The key to successful EVAR is good patient selection and accurate deployment of the device so that the fixation system can engage the aortic wall as intended. Both systems can lose their active fixation advantage when misdeployed (and not allowing the fixation to function properly). As endograft technology has progressed, there has been emphasis on refining deployment accuracy. This is evident by the introduction of the “repositionable” systems.22,23 When endografts are positioned accurately in appropriate patients, the long-term outlook for EVAR durability is extremely promising.
Robert Y. Rhee, MD, is Chief of Vascular and Endovascular Surgery at Maimonides Medical Center in Brooklyn, New York. He has disclosed that he is a paid consultant to Gore & Associates and Medtronic, Inc. Dr. Rhee may be reached at (718) 283-7993; email@example.com.
- Greenhalgh RM, Brown LC, Kwong GP, et al; for the EVAR trial participants. Comparison of endovascular aneurysm repair with open repair in patients with abdominal aortic aneurysm (EVAR trial 1), 30-day operative mortality results: randomized controlled trial. Lancet. 2004;364:843-848.
- Moore WS, Matsumura JS, Makaroun MS, et al; EVT/Guidant Investigators. Five-year interim comparison of the Guidant bifurcated endograft with open repair of abdominal aortic aneurysm. J Vasc Surg. 2003;38:46-55.
- Franks SC, Sutton AJ, Bown MJ, Sayers RD. Systematic review and meta-analysis of 12 years of endovascular abdominal aortic aneurysm repair. Eur J Vasc Endovasc Surg. 2007;33:154-171.
- Peterson BG, Matsumura JS, Brewster DC, Makaroun MS; Excluder Bifurcated Endoprosthesis Investigators. Five-year report of a multicenter controlled clinical trial of open versus endovascular treatment of abdominal aortic aneurysms. J Vasc Surg. 2007;45:885-890.
- Greenberg RK, Chuter TA, Cambria RP, et al. Zenith abdominal aortic aneurysm endovascular graft. J Vasc Surg. 2008;48:1-9.
- Dillavou ED, Muluk SC, Rhee RY, et al. Does hostile neck anatomy preclude successful endovascular aortic aneurysm repair? J Vasc Surg. 2003;38:657-663.
- Kim JK, Noll RE Jr, Tonnessen BH, Sternbergh WC 3rd. A technique for increased accuracy in the placement of the “giant” Palmaz stent for treatment of type IA endoleak after endovascular abdominal aneurysm repair. J Vasc Surg. 2008;48:755-757.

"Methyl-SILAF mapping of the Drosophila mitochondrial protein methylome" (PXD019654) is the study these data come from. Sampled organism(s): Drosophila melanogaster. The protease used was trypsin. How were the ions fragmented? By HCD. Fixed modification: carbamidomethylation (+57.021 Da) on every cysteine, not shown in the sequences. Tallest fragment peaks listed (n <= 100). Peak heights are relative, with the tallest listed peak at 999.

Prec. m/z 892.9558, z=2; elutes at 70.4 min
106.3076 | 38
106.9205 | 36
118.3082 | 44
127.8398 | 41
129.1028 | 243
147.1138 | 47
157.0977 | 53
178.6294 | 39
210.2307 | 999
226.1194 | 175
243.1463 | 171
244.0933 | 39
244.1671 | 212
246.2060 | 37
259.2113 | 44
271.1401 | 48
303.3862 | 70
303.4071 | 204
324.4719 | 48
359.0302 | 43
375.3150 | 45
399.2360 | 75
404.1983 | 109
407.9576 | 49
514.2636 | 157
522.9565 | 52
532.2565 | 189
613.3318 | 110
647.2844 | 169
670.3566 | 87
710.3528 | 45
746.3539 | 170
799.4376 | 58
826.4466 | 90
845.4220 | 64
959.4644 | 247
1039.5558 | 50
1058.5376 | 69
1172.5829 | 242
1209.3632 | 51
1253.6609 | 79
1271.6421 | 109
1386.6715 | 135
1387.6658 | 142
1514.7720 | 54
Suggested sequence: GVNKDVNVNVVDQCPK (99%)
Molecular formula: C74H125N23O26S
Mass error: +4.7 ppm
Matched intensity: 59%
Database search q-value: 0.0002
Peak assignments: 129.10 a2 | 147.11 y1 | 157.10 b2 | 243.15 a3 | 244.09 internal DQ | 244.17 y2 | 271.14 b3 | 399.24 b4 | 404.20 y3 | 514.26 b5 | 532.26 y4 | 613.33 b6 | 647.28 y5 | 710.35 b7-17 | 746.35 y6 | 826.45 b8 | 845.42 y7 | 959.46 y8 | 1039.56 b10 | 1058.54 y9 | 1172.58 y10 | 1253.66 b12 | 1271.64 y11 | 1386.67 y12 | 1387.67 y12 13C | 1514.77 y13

- Leurs LJ, Kievit J, Dagnelie PC, et al; EUROSTAR Collaborators. Influence of infrarenal neck length on outcome of endovascular abdominal aortic aneurysm repair. J Endovasc Ther. 2006;13:640-648.
- Schanzer A, Greenberg RK, Hevelone N, et al. Predictors of abdominal aortic aneurysm sac enlargement after endovascular repair. Circulation. 2011;123:2848-2855.
- Brewster DC, Jones JE, Chung TK, et al. Long-term outcomes after endovascular abdominal aortic aneurysm repair: the first decade. Ann Surg. 2006;244:426-438.
- Prinsse M, Wever JJ, Mali WP, et al. Concerns for the durability of proximal AAA endograft fixation from a 2-year and 3-year longitudinal CT angiography study. J Vasc Surg. 2001;33:S64-S69.
- Conners MS III, Sternbergh WC III, Carter G, et al. Endograft migration 1-4 years after endovascular AAA repair with the AneuRx device: a cautionary note. J Vasc Surg. 2002;36:476-484.
- Abbruzzese TA, Kwolek CJ, Brewster DC, et al. Outcomes following endovascular abdominal aortic aneurysm repair (EVAR): an anatomic and device-specific analysis. J Vasc Surg. 2008;48:19-28.
- Walsh SR, Tang TY, Boyle JR. Renal consequences of endovascular abdominal aortic aneurysm repair. J Endovasc Ther. 2008;15:73-82.
- Stanley BM, Semmens JB, Mai Q, et al. Evaluation of patient selection guidelines for endoluminal AAA repair with the Zenith stent graft: the Australasian experience. J Endovasc Ther. 2001;8:457-464.
- AbuRahma AF, Campbell J, Stone PA, et al. The correlation of aortic neck length to early and late outcomes in endovascular aneurysm repair patients. J Vasc Surg. 2009;50:738-748.
- Hager ES, Cho JS, Makaroun MS, et al. Endografts with suprarenal fixation do not perform better than those with infrarenal fixation in the treatment of patients with short straight proximal aortic necks. J Vasc Surg. In press.
- Deaton DH, Mehta M, Kasirajan K, et al. The phase I multicenter trial (STAPLE-1) of the Aptus endovascular repair system: results at 6 months and 1 year. J Vasc Surg. 2009;49:851-857.
- Perdikides T, Georgiadis GS, Avgerinos ED, et al. The Aorfix stent-graft to treat infrarenal abdominal aortic aneurysms with angulated necks and/or tortuous iliac arteries: midterm results. J Endovasc Ther. 2009;16:567-576.
- Oberhuber A, Schwarz A, Hoffmann M, et al. Influence of fixation mechanism on changes of the supra- and infrarenal segment of the aorta after endovascular treatment of infrarenal aortic aneurysm. Zentralbl Chir. 2010;135:433-437.
- Sternbergh WC III, Money SR, Greenberg RK, Chuter TAM; for the Zenith Investigators. Influence of endograft oversizing on device migration, endoleak, aneurysm shrinkage and aortic neck dilation: results from the Zenith multi-center trial. J Vasc Surg. 2004;39:20-25.
- Ridel SG, Geelkerken RH, Prescott RY, et al; The Anaconda AAA stent graft system: 2 year clinical and technical results of multicenter clinical evaluation. Eur J Vasc Endovasc Surg. 2009;38:732-740.
- Verhoeven EL, Oikonomou K, Möhner B, et al, European C3 Global Registry Participants. First experience with the new repositionable C3 excluder stent graft. J Cardiovasc Surg. 2011;52:637-642.